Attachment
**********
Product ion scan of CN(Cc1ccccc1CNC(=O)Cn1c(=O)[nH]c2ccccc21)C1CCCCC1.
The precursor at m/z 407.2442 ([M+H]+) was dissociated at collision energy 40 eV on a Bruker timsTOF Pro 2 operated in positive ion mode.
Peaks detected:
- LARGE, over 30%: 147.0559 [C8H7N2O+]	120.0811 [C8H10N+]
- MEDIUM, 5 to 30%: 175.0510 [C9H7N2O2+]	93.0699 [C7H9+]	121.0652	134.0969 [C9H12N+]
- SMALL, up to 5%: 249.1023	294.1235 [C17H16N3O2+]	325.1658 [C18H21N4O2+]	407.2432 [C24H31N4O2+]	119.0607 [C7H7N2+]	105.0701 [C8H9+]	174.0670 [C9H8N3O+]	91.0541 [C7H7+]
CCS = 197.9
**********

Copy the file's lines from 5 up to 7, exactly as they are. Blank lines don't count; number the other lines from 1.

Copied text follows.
- MEDIUM, 5 to 30%: 175.0510 [C9H7N2O2+]	93.0699 [C7H9+]	121.0652	134.0969 [C9H12N+]
- SMALL, up to 5%: 249.1023	294.1235 [C17H16N3O2+]	325.1658 [C18H21N4O2+]	407.2432 [C24H31N4O2+]	119.0607 [C7H7N2+]	105.0701 [C8H9+]	174.0670 [C9H8N3O+]	91.0541 [C7H7+]
CCS = 197.9